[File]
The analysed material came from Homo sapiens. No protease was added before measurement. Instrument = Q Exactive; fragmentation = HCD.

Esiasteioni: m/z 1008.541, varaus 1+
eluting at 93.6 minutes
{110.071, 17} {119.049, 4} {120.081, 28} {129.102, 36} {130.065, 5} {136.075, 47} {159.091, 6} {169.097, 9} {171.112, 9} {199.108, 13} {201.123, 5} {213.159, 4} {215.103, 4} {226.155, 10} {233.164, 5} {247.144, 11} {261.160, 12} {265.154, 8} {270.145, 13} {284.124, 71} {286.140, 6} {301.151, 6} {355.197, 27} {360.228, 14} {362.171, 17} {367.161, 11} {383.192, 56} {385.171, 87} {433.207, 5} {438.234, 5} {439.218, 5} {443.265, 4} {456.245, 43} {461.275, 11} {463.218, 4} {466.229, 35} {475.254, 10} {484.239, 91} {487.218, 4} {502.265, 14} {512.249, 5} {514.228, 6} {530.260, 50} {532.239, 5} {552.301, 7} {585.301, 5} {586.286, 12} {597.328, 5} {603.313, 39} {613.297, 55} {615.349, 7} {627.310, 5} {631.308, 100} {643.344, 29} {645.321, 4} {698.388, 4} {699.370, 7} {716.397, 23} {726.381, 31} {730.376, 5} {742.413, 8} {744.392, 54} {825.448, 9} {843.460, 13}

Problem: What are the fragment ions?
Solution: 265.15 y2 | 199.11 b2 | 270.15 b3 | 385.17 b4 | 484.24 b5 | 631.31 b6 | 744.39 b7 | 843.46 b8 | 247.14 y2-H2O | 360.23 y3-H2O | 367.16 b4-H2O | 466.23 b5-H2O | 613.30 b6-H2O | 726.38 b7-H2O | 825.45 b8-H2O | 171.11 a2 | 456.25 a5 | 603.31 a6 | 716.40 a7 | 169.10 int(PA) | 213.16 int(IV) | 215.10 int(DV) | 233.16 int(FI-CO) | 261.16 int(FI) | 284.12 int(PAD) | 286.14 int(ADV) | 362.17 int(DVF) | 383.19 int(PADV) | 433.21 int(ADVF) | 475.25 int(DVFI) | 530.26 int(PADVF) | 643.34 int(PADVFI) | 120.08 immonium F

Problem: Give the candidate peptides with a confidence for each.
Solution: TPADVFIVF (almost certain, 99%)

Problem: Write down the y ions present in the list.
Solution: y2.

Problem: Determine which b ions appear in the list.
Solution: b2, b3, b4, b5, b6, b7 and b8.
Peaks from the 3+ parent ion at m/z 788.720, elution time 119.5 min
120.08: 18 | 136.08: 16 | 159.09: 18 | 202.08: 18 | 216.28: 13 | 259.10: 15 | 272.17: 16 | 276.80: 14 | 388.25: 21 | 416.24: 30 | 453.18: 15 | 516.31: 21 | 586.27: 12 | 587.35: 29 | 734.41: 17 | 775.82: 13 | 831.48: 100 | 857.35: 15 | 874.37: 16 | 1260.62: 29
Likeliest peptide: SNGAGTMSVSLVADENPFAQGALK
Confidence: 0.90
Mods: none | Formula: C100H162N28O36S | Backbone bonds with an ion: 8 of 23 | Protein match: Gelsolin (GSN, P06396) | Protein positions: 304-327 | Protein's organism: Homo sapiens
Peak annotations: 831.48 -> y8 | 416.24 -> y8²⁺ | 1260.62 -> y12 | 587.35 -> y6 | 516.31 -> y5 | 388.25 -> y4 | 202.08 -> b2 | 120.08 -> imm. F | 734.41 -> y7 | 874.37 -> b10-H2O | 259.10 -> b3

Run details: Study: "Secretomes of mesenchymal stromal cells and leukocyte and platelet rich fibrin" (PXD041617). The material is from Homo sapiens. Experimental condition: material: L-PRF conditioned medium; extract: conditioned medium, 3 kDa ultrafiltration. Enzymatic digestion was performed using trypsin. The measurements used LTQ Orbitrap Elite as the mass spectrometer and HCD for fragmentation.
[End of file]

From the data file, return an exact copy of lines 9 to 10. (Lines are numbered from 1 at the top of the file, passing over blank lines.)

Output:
Problem: Write down the y ions present in the list.
Solution: y2.